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- Economics for Middle School. The 11 Products will be great supplemental material for your middle school economics unit. From balancing a budget, to a stock market simulation, to inventor/inventions that impacted the economy research projects ...this has you covered. When I first started teaching$23.10$33.00Save $9.90
Used in over 700 classrooms! When I first started teaching I remember thinking, “How am I going to get kids excited about economics?” Then it hit me – make it about them! Included in this bundle are five activities I’ve done with my middle school students that are a hit every time. I hope you find the same to be true with your students too.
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Think your students know how much money it costs to have the things they have at home? If you teach Economics at the middle level or high school level then this is an activity that really opens the eyes of your students to the reality of budgeting their money.
In this activity students will practice calculating a budget using different monthly incomes with arbitrary percentages for expenses to figure out if someone with a certain monthly income will be at a surplus or shortage at the end of the month.
Students will then take part in a dice rolling activity (you provide the dice) to let fate decide for them what their monthly income will be for this activity. I usually have students come up one at a time and roll the dice under my document camera for the class to see. It hooks them because they want to see who gets the most money. Students will have to then calculate a monthly budget for the amount they rolled for, assess the information they've recorded, and make adjustments to balance their surplus or shortage to zero dollars.
Depending on the needs of your students you could also have your students partner up with someone so they can help each other by double checking their answers with each other and figuring out the calculations together. I've done this before and it has often helped the students who struggle with math. I always tell my students, "If you can push buttons on a calculator you can do this activity."
It usually takes me 2 to 3 days to do this activity with my students if I have them complete the extension activities as well. Look through it and do what is best for you and the students you teach.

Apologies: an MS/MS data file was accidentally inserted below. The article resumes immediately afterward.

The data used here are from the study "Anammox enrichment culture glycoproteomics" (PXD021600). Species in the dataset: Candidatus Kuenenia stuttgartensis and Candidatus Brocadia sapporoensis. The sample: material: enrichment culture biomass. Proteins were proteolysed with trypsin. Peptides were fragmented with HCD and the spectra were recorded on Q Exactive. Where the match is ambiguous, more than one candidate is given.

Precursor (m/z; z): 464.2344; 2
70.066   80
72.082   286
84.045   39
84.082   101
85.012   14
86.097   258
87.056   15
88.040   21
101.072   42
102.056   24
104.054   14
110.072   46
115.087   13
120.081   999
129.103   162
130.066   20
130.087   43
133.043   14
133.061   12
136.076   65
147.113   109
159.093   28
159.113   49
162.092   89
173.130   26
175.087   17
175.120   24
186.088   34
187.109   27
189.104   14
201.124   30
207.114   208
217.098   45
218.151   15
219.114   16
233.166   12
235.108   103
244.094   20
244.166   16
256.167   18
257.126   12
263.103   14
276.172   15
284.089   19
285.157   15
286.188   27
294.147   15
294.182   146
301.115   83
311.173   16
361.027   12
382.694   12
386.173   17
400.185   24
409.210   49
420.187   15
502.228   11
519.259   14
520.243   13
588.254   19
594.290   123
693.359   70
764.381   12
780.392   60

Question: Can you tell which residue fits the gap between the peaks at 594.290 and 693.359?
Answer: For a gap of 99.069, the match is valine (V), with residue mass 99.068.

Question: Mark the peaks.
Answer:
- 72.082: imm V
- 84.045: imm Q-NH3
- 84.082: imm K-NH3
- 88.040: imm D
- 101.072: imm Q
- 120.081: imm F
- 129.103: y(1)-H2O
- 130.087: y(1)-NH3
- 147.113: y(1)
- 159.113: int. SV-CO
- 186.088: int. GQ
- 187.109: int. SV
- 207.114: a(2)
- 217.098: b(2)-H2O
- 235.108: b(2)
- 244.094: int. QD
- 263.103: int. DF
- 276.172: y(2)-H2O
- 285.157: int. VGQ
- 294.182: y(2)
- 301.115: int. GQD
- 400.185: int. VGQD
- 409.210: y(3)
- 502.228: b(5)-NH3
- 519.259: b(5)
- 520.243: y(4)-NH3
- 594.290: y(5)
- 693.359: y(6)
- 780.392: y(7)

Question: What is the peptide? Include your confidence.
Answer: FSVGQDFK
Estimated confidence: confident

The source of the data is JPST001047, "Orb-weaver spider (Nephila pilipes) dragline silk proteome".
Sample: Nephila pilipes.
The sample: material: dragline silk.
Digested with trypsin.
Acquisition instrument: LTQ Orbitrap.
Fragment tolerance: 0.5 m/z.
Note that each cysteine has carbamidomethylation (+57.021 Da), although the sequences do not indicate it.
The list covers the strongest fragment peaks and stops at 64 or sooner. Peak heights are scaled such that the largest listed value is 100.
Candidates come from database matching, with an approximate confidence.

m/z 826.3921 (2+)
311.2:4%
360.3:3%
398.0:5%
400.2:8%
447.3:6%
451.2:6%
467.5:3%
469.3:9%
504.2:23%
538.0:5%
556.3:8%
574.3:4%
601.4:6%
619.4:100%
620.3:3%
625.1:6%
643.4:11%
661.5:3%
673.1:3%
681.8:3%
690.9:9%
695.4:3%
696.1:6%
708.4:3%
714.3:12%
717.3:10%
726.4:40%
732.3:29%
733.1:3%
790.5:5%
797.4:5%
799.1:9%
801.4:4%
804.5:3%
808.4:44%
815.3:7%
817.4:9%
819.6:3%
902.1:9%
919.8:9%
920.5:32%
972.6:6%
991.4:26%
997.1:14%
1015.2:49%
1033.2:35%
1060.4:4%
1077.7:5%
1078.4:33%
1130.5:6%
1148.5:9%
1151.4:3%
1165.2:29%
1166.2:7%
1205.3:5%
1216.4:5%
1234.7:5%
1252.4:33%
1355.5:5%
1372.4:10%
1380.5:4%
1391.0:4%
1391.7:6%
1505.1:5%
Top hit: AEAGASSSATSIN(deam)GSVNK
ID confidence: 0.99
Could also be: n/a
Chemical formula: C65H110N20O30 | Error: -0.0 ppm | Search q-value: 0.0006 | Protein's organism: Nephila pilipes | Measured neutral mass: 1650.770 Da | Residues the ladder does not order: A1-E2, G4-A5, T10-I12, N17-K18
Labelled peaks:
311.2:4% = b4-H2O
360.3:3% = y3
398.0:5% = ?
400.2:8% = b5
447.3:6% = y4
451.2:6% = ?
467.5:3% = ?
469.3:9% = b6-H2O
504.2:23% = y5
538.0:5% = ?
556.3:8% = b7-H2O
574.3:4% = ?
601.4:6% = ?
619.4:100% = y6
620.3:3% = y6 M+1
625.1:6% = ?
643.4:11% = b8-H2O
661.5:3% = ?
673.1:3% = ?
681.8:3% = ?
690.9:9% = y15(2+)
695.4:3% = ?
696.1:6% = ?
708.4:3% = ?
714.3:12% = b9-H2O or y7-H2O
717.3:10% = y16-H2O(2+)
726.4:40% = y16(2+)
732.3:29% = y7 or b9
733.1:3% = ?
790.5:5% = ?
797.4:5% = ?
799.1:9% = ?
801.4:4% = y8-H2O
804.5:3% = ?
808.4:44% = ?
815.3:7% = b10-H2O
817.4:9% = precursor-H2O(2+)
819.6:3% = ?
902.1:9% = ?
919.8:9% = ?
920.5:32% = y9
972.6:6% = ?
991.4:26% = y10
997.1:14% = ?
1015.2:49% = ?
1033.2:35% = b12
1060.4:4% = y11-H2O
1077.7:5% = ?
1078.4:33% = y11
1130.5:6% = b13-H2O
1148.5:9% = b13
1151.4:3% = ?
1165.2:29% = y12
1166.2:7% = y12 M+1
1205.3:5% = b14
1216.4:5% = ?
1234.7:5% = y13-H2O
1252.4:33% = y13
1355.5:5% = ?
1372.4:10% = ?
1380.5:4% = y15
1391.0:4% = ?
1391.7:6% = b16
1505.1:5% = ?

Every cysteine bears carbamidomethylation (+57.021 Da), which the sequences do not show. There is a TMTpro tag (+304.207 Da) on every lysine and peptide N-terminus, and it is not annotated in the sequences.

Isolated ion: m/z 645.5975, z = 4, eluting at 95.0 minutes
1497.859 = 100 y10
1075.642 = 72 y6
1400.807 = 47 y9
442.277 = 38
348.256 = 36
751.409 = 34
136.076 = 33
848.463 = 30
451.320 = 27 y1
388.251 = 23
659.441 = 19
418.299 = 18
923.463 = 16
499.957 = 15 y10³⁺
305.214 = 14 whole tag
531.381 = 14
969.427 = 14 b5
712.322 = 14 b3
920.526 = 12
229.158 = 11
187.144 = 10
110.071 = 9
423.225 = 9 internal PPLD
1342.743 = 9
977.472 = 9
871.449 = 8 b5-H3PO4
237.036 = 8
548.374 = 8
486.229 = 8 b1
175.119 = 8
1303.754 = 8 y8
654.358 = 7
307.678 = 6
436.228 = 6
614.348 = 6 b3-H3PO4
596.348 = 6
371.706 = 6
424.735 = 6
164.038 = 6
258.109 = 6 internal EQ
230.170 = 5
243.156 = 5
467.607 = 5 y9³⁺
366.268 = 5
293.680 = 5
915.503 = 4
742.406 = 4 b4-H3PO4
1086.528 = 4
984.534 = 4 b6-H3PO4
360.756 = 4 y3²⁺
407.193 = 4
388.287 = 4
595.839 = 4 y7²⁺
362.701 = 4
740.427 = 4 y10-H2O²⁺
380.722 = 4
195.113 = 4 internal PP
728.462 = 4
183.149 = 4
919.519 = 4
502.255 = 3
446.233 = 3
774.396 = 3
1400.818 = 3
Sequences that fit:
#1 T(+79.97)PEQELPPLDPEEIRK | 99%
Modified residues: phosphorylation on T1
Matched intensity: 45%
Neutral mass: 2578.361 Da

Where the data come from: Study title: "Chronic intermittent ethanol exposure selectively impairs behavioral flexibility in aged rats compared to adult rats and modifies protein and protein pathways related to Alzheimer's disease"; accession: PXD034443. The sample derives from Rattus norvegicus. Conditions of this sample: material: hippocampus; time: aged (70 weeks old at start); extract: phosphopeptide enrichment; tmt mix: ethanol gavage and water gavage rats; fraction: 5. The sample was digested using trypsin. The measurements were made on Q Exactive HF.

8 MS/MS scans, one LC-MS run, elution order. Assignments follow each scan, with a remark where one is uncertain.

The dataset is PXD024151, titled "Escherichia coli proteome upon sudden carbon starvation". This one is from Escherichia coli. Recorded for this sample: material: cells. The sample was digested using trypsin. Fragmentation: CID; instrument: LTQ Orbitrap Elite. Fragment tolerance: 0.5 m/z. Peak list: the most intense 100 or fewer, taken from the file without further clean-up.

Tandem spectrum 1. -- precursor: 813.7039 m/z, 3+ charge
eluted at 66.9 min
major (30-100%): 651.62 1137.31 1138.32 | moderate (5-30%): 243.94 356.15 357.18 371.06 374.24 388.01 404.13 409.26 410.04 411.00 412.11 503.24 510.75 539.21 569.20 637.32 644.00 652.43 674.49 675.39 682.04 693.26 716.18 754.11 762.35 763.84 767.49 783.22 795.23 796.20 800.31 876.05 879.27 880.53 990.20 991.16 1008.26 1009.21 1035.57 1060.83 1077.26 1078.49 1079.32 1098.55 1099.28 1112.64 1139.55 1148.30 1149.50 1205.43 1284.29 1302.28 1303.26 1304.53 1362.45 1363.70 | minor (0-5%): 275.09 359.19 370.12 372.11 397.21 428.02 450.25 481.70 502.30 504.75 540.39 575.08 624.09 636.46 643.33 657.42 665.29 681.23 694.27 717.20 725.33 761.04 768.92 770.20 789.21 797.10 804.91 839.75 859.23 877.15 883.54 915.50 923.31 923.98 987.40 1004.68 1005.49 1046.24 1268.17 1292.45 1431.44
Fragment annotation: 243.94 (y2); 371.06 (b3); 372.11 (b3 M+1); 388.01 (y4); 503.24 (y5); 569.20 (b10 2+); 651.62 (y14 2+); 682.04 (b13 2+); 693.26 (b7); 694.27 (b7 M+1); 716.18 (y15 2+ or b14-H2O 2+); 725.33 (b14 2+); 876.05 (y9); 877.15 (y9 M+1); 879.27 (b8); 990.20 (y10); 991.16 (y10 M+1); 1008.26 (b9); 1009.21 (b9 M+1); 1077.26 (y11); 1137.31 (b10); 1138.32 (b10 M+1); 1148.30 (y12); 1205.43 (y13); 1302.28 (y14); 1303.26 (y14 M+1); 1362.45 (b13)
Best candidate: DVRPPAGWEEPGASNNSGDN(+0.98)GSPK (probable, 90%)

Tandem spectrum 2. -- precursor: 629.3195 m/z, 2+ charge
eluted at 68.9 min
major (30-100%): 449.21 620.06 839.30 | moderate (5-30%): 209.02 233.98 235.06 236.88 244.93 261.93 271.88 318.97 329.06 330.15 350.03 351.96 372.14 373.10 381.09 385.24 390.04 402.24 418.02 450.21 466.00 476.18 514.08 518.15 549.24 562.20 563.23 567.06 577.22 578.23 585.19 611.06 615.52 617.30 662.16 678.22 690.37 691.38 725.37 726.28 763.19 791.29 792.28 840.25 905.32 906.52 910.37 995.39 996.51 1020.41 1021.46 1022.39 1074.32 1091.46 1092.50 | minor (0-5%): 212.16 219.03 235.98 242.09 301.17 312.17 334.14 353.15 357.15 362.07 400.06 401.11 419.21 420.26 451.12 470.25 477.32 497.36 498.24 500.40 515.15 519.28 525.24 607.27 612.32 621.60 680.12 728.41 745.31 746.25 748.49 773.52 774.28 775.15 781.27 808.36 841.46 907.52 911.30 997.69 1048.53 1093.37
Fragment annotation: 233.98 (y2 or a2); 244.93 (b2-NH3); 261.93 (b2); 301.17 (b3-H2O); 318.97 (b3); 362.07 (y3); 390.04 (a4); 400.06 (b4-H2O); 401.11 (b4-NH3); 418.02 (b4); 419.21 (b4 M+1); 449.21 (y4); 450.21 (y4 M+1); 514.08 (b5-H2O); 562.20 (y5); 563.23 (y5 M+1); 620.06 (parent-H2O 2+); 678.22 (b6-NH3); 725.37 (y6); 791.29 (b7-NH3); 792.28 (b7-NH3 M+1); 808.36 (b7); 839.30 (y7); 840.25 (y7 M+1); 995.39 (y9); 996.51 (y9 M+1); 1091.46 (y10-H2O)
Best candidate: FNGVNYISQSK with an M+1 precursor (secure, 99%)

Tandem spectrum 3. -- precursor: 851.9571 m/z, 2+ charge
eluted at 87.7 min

There are also extension activities provided if you have time for students to figure out how much they can afford for a house and a car using standard formulas for such purchases. Then they actually have to find a house (or houses) and a vehicle (or vehicles) they can afford on their income. I would usually bring in free automobile sales magazines and free real estate magazines from the grocery store for kids to look through and cut pictures out of.
This is a great introductory activity for students because in my 15 years teaching middle school I can tell you that most students start asking money questions after doing this activity. They are curious about how much money someone makes at the job they are thinking about doing someday. They start to ask questions about saving for retirement, how the stock market works, and how banks work. I absolutely love this activity and I hope you and your students do too.
This check writing packet will give students practice writing checks and recording their payments and deposits in a check register. Students read a story that takes them through a crazy day of writing six checks and making two deposits. They should end up with $5.00 left when they are done. The story, blank checks, check register, and answer key is provided with this purchase.
When I do this activity I usually print out two sets of blank checks for students. One for them to practice writing sample checks such as, "Write a check on May 10, 2014 to your school for $12.00 for a school T-shirt. How would you do that? What would it look like?" I let students try, then show them how I would write one on the overhead projector. I show them how to write the number in the amount as close as possible to the left edge so no one could add a number in there; thus changing a $47.00 check to $847.00. I also show them why to add a line after who you write the check out to so it doesn't end up as, "To: SOUTH MIDDLE SCHOOL or Your Social Studies Teacher." If the line is there it makes it harder for someone to alter the check.